Dubai World Cup: 'Underdog' Sleepy Eyes Todd 'Tries His Eyeballs Out Every Time' - Horse Racing News | Paulick Report

Dubai World Cup: ‘Underdog’ Sleepy Eyes Todd ‘Tries His Eyeballs Out Every Time’

Sleepy Eyes Todd post-morning training at Meydan

Thumbs Up Racing's Sleepy Eyes Todd continues to grow his fanbase heading into the toughest test of his career, the 10-furlong, $12 million Dubai World Cup (G1) on March 27. While his propensity to pose for the morning racing media and genuine nature around the barn have earned him points with onlookers and horsemen, alike, it is his grit and consistency that flock favor to those only aware of his performance record. All of the above will likely come into play if the roan warrior is to be successful on the big day.

“He's a gentleman,” said trainer Miguel Angel Silva. “He feels really good to be around. Even though he's a stallion, he acts like a good friend. He's just gentle with everyone and he doesn't like to do anything bad or stupid to the groom or gallop-people. He's a cool guy and he likes the (media) cameras.”

A five-time stakes winner who has shown marked versatility in trip and track, the photogenic son of Paddy O'Prado is not considered a favorite in the market for the Dubai World Cup, but is respected by many as one they know will have a say in the outcome. He exits a strong-closing fifth in the $20 million Saudi Cup in Riyadh, suffering traffic issues, and has won graded stakes at nine furlongs and seven furlongs.

“We didn't get the trip we wanted in Saudi,” Silva explained. “It's just racing luck and hopefully he can have better luck this time and maybe we can get the win. This time, like last time, I would like to see him five or six lengths behind the speed, but you never know what's going to happen during the race. That was the plan last time and all of a sudden we were dead-last and had to come running.”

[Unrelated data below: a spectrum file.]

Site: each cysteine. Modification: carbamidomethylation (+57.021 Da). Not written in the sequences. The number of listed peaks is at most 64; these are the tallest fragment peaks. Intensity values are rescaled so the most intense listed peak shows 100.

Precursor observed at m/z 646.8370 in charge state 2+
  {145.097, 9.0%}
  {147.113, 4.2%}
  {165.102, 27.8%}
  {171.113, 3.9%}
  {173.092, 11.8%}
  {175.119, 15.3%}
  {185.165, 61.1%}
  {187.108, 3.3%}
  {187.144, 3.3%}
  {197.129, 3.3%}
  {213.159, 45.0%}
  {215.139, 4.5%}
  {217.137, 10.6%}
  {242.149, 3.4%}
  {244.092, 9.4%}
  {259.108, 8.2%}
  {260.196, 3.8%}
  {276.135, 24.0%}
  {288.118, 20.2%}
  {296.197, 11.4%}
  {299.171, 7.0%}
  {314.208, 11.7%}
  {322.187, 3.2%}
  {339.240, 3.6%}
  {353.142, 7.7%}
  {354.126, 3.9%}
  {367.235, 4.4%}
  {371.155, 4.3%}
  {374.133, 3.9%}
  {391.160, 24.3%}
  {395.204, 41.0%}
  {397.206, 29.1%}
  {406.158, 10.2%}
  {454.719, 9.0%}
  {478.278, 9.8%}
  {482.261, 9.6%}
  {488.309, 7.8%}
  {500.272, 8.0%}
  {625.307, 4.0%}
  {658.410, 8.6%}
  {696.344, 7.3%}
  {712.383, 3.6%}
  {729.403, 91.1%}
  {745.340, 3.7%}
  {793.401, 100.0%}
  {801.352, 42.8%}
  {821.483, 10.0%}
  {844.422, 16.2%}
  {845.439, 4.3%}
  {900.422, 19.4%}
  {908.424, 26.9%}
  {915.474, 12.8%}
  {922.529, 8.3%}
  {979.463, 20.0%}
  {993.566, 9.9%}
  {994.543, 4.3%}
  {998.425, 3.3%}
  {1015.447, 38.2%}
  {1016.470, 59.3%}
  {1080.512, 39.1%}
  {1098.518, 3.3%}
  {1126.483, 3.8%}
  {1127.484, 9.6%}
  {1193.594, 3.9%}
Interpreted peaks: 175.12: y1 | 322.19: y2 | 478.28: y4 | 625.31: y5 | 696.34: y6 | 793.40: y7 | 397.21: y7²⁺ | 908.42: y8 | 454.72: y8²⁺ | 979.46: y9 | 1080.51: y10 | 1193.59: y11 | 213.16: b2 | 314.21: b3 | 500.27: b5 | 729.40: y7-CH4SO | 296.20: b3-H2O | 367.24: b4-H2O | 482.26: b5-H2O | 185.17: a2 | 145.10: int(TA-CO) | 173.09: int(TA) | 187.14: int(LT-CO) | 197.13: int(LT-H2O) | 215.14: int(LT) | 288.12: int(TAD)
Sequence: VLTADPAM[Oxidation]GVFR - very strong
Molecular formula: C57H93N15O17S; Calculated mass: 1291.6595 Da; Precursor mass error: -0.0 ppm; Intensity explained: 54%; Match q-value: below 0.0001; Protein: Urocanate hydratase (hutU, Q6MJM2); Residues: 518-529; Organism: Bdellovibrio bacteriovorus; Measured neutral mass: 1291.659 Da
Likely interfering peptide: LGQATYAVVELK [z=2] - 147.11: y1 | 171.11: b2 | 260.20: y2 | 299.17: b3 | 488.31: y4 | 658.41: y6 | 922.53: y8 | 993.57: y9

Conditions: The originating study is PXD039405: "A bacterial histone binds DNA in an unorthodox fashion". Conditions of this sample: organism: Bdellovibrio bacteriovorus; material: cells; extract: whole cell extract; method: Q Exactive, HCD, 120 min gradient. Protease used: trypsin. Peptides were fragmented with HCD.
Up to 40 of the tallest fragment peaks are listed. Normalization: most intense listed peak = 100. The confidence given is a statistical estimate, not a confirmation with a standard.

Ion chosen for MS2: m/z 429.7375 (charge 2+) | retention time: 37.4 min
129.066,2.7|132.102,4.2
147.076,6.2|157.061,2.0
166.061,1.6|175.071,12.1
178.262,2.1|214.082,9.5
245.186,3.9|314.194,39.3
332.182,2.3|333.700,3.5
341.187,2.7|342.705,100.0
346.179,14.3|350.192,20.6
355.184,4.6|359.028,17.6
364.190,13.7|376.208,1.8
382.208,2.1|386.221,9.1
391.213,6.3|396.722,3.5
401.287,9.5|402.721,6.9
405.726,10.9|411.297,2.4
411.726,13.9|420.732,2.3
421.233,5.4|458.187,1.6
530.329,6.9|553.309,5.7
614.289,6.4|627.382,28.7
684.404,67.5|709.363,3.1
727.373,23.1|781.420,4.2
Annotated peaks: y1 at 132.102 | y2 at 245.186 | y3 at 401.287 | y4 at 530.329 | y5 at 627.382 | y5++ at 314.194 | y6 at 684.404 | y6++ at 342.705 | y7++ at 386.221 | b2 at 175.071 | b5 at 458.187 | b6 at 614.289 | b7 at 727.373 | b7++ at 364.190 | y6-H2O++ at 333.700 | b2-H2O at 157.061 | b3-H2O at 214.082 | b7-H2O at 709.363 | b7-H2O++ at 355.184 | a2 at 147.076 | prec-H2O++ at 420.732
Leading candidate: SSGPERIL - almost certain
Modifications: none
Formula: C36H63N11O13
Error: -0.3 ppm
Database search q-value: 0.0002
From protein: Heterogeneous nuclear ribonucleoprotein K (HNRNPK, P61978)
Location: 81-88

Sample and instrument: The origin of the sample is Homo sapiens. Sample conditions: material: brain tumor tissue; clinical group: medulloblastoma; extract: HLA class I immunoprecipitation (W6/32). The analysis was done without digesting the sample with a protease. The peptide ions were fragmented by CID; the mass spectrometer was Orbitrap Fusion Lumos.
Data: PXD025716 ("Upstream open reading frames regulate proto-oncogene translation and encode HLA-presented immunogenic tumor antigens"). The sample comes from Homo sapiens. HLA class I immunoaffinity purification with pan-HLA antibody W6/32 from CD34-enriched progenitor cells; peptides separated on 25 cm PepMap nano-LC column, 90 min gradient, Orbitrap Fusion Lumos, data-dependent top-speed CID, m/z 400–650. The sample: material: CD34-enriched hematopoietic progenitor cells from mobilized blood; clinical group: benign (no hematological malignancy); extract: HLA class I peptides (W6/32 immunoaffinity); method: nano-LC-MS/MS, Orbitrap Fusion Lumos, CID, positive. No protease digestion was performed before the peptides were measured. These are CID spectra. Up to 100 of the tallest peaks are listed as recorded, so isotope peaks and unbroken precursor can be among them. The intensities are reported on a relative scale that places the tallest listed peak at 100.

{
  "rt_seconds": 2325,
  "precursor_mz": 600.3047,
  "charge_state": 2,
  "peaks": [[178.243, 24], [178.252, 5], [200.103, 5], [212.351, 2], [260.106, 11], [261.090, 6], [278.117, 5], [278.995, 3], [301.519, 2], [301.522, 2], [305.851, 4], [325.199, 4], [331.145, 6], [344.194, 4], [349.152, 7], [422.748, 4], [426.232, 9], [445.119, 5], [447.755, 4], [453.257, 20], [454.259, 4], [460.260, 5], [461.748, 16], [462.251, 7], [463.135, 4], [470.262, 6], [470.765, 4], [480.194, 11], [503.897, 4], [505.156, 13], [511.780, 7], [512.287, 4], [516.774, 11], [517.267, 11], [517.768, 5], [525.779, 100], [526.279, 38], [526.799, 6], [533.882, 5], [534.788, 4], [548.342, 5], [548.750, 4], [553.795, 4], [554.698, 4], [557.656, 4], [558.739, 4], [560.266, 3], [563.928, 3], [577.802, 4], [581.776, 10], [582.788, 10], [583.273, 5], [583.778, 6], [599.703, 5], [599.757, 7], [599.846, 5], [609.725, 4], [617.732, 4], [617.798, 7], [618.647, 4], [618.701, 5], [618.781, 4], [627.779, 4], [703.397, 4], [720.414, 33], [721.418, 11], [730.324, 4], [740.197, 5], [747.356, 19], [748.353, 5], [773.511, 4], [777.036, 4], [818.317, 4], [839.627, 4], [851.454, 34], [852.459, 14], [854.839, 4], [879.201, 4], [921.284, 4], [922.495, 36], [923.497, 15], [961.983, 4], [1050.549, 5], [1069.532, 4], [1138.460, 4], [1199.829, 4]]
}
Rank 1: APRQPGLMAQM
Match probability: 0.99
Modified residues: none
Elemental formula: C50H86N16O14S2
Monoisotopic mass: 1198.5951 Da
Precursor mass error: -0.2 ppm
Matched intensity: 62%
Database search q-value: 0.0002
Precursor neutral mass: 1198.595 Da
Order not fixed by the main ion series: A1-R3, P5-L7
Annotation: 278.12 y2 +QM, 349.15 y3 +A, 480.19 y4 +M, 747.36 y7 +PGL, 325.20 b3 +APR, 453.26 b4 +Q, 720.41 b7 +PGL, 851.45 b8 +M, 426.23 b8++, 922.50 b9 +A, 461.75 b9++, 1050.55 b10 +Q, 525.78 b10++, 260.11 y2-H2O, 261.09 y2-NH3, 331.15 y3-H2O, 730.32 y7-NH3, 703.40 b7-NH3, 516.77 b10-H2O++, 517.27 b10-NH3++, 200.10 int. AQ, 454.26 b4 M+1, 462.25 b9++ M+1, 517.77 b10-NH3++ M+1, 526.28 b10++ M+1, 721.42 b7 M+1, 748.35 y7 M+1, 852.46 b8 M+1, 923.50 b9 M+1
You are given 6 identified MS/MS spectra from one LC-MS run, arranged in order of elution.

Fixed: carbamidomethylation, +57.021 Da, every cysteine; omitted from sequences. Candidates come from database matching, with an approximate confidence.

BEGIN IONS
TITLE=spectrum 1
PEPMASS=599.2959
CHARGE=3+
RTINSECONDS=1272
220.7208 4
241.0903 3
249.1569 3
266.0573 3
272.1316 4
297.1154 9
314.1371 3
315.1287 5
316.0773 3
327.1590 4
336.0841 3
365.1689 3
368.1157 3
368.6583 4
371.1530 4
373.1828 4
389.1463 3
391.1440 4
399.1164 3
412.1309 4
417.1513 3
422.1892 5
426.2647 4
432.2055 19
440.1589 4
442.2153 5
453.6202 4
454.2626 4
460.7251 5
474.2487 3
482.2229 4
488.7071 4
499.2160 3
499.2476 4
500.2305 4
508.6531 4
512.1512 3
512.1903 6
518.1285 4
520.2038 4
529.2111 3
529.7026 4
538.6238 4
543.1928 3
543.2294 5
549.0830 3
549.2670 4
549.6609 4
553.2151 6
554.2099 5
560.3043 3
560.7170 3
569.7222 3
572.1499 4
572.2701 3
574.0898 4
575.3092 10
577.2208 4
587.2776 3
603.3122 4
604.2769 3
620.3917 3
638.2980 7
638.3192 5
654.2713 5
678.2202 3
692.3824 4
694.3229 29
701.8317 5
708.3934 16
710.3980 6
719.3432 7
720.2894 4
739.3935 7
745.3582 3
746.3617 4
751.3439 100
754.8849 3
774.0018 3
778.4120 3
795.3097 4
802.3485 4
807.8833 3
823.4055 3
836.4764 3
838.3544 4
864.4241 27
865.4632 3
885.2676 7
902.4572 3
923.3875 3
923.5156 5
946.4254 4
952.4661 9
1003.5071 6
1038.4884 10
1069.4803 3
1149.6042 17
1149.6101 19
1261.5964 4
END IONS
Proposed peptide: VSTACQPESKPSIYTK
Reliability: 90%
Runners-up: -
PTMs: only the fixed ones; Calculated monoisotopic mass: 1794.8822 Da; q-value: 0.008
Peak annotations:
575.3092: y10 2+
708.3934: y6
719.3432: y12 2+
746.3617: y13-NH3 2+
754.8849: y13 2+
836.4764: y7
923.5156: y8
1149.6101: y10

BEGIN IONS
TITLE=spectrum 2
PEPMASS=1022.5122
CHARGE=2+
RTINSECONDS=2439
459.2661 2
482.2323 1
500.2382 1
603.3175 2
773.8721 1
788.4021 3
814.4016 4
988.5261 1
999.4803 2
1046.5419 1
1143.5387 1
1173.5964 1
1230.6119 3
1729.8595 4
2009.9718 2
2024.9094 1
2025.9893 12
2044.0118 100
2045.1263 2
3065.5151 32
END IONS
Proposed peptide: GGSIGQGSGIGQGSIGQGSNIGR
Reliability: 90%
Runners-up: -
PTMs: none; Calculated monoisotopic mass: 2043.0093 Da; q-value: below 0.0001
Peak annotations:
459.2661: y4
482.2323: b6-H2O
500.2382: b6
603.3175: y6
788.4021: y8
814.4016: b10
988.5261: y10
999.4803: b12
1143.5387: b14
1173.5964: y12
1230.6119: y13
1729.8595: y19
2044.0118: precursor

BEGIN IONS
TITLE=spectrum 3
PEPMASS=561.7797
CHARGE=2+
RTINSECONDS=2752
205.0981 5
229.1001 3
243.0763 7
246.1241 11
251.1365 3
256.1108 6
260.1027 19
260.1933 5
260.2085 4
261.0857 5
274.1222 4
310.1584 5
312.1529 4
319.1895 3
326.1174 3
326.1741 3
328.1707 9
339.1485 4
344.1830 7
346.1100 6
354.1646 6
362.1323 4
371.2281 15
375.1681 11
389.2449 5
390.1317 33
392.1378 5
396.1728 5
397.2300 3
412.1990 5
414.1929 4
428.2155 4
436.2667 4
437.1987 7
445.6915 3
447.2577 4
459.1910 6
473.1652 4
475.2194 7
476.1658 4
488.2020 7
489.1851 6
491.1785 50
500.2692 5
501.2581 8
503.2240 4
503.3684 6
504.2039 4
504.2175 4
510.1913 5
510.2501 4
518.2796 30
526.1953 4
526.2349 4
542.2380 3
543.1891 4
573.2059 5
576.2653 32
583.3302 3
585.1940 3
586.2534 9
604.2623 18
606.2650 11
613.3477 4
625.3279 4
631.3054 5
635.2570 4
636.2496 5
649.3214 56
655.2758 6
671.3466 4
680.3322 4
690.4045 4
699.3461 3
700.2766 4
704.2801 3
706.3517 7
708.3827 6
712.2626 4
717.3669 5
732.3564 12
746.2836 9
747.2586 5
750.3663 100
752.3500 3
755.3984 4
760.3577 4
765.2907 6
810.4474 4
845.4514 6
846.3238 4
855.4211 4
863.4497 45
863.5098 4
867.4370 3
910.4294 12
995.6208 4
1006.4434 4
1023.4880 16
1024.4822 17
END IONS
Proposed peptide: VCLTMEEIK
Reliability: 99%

The eight-time winner from 17 starts will be reunited with jockey Alexis Moreno, who was aboard in the Saudi Cup. While he has yet to prove himself at the G1 level, he has been successful against G1 horses with the proverbial world watching.

On the Breeders' Cup World Championships undercard at Keeneland in November, he defeated a talented Lafayette Stakes (Listed) field, including next-out Cigar Mile (G1) winner True Timber and Burj Nahaar (G3) victor Midnight Sands. In December's Mr. Prospector (G3), he turned back G1 winners Diamond Oops and Mind Control, as well as multiple G2 winner Firenze Fire. Those efforts have been par for the course for a runner who has consistently and successfully taken his show on tour, including winning last year's Charles Town Classic (G2) over nine furlongs. He will have to stretch another furlong in Dubai, attempting 1 1/4 miles for the first time.

“I would love to see him finish the way he did on Breeders' Cup day,” Silva said. “He tries his eyeballs out every time. He's a hard-working horse who's always the underdog and we just love him. He's had issues in the races, but always managed to come back and perform well.

“He's training amazing right now and he really likes this track. The transition from Saudi to here has been great and we've had no issues so far. It's a little more similar to a U.S. track and he loves to train and gets over the track. The works have been a little bit longer with him (to build stamina), but I don't see any problem with the distance. He has been, in the last couple races, one of the only horses who is finishing in the race. In Saudi, he was the only horse really closing in on the frontrunners. If anything, the distance will be good for him.”

The ride Sleepy Eyes Todd has taken the Mexico City native on has undoubtedly been a memorable one. A second-generation horseman who has worked his way from hotwalker to head trainer, Silva is not quick to take any part of this experience for granted.

“It is an amazing experience to have him and I've been trying to take it all in,” Silva said. “Hopefully we will get more horses who have this kind of quality of racing in them after this, but we'll see. We are trying to enjoy it and are going step by step with the horse heading into the race.

“I have climbed the ladder and found my own path. It has been like a family business to work with horses, from my grandfather to my dad and to me and my brothers—we all belong to these beautiful animals.”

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